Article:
Alan Berkowitz, professor of Chinese, shares stories about what initially sparked his interest in China, recounts his adventurous travels, and explains the value he sees in studying the Chinese language in this interview with Carol Brévart-Demm.
In the third floor of Kohlberg Hall, the wide-open door to Alan Berkowitz's office is inviting. It's hard to miss the newspaper clipping attached to its surface — about Bhutan, the small Himalayan kingdom whose monarchs prefer to measure quality of life in terms of gross national happiness rather than gross national product. It's an appropriate introduction to the cozy workspace where Berkowitz is happily hooked on China and things Chinese.
An air of comfortable, colorful clutter pervades the room. Wide shelves are packed with rows of books standing two-deep, their titles utterly unintelligible to non-initiates of the language; more are piled atop the rows. Stacks of course materials cover flat surfaces. The walls display original Chinese art drawings and calligraphy, many created as gifts for Berkowitz. Rising from a small, clay teapot, the aroma of green tea — brought from Taiwan — scents the air.
Although Chinese language has been offered at the College since 1975, Berkowitz, who joined the faculty in 1989, was the first tenured professor in the discipline. His fields are Classical Chinese and Mandarin; he is fluent also in Italian and French and reads several other languages. Instrumental in building the College's Chinese program within the Department of Modern Languages and Literatures and as an integral part of the Asian Studies Program, he is delighted to report that currently more students major and minor in Chinese than in any other language offered at the College.
Despite initial anxiety about being interviewed, Berkowitz appears serene and completely in his element. He lifts the teapot, pours the steaming, fragrant liquid into two small cups, and sits back, ready to chat.
What sparked your interest in China?
Around 1973, I met a guy in a bar in Vermont, where I was working on Food Stamp advocacy. He was a teacher of Classical Chinese. I'd read a lot about East Asian thought in translation, but he advised me to read it in the original, for it was very different. So I went back to college and studied Classical Chinese with him at the University of Vermont. He was right. That's how I got into all things Chinese.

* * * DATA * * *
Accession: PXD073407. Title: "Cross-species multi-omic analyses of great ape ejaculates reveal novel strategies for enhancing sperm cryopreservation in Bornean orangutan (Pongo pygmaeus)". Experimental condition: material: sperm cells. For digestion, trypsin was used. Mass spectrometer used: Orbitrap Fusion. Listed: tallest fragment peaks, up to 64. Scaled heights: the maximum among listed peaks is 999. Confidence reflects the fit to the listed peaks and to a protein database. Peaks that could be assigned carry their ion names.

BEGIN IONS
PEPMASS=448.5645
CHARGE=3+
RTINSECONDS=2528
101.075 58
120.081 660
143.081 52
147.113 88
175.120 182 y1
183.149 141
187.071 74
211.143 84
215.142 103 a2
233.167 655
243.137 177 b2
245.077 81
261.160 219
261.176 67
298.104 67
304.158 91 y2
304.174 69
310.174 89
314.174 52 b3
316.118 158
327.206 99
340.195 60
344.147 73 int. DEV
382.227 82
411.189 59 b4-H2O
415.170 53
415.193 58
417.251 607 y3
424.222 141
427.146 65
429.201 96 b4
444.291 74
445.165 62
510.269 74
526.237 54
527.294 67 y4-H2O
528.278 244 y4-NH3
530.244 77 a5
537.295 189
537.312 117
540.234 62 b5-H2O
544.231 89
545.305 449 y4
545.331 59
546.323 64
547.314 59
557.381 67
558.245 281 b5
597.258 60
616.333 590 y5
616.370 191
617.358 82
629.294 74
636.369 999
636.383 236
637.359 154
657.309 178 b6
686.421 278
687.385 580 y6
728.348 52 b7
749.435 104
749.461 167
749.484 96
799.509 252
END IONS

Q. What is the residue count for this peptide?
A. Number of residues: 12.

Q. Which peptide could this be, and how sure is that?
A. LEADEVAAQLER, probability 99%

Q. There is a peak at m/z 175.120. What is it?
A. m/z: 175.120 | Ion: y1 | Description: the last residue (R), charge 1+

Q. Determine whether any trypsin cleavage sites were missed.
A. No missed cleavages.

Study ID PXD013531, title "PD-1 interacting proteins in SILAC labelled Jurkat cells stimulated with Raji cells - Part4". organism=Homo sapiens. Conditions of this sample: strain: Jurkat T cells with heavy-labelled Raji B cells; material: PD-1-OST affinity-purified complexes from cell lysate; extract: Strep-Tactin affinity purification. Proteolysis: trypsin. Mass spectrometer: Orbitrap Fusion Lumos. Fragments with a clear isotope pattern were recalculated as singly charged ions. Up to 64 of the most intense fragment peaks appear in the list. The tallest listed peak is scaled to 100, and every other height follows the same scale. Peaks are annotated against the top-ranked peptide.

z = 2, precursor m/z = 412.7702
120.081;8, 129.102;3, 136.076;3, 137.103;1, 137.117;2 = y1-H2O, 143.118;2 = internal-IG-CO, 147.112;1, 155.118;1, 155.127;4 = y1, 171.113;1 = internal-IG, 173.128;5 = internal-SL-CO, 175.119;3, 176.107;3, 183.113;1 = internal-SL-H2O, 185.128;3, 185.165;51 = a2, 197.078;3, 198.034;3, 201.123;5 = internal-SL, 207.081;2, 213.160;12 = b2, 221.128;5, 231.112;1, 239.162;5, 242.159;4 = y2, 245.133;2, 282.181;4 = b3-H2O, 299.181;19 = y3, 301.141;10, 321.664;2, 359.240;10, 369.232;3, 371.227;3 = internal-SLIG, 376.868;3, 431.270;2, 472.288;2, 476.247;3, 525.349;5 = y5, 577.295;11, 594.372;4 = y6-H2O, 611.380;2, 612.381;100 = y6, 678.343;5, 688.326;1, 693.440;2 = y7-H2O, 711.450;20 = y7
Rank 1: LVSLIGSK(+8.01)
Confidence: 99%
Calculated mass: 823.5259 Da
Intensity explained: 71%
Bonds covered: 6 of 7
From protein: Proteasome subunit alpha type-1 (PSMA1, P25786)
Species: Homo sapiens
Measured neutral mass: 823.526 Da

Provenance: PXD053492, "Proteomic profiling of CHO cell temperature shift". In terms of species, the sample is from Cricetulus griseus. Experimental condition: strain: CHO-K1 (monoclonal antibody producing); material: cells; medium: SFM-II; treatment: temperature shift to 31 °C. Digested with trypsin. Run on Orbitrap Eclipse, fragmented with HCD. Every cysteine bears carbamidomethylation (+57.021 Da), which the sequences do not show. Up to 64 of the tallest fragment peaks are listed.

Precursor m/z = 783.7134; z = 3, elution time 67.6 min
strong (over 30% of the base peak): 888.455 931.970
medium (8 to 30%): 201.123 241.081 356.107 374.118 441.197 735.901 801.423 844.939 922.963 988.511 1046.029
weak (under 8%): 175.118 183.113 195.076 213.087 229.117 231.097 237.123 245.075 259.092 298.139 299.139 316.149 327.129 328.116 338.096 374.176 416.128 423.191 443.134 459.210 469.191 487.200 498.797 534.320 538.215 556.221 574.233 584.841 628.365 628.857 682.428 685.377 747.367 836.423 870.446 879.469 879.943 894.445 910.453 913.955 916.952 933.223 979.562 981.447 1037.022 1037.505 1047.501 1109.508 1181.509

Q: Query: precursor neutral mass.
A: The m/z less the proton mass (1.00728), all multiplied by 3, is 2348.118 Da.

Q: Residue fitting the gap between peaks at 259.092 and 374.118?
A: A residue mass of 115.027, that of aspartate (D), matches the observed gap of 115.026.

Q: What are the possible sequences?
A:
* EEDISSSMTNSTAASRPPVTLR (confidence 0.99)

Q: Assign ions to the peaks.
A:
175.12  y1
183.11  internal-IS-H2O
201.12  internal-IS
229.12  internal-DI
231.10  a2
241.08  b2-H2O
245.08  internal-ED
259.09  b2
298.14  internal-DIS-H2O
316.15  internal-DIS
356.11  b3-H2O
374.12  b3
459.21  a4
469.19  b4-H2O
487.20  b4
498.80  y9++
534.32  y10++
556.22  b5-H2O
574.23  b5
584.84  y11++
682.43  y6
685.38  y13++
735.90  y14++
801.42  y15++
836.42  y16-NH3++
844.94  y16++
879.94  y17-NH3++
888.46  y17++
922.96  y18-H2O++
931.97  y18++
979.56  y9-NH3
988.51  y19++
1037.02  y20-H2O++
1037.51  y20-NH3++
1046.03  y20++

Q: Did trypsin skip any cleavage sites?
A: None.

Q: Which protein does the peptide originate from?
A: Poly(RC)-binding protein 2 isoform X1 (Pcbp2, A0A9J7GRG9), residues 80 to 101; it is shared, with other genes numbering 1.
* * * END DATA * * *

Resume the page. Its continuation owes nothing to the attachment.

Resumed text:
What's the most useful language to learn?
That depends. There are about a billion speakers of Mandarin Chinese, so for the purpose of communicating with as many people as possible, Mandarin Chinese would be a good one to know. But for literature, there is probably more written in Classical Chinese over the millennia than all else combined — except perhaps e-mail.
What's the most difficult aspect of learning Chinese?
There's no relation between Chinese and Indo-European languages — like English — no cognates, no analogous grammar. And writing is usually a stumbling block, because Chinese is not alphabetic, nor is it syllabic. You have to learn thousands of characters. Then, once you've mastered the grammar and characters, the language relies on cultural context. Instead of becoming easier the more you know, it becomes increasingly difficult the deeper you go.
What level of fluency do Swarthmore students of Chinese attain?
It's pretty high. They can function in China without difficulty. If they study abroad, then they achieve a really high level. Immersion is key, but even without spending time abroad, they usually score high on international proficiency tests. Many go on to use Chinese regularly in their jobs.
How do you spend your time when you're in China?
I do some research, but I also like to spend time with friends, buy books, eat well, travel, and climb mountains. Mountains are special there, because they often have ancient stairways to the top, cut out of the stone, leading to pavilions, temples, or overlooks.
What's been most fulfilling about your work at the College?
To see how Chinese has grown and how Asian Studies has become better represented in the curriculum. Chinese grew slowly, but in the past seven or eight years, it's been pretty popular. That's because the crew is so good. You have to have really good teachers at the introductory levels, to get the students hooked. We have that.
What do you believe is your best quality?
I try to be a good listener.
How about your worst?
I see too many sides to a situation, so it's sometimes hard for me to make a quick decision.
How do you believe your wife would describe you?
Someone who is really into his work; a nice person to hang out with; a person who likes culinary — although vegetarian —adventures; tolerant; open, except to eating meat.
What qualities do you value most?
Tolerance and humility.
What's your favorite musical instrument?
The qin. It's a seven-string, fretless Chinese zither, about four feet long. It has a deep, resonant, yet not loud sound. I'm a member of the New York Qin Society but don't play as much as I used to.
What's the wackiest thing you ever did?
My wife, Titina Caporale, and I spent several months in the mid-1980s traveling through the Taklamakan Desert by public buses with no glass in the windows, from Lake Kokonor through Qinghai and Xinjiang. From Kashgar, we wanted to continue down the Karakoram Highway into Pakistan, but we missed the weekly bus from Kashgar. So we rented one of the bus company's long-distance six-wheel-drive buses and drove ourselves. We went to all kinds of crazy places. Sometimes, the only available roads were made of salt, so when it rained, the road would dissolve if driven on. We had to wait for hours until it dried.
This story was originally published in the College's alumni magazine, the Bulletin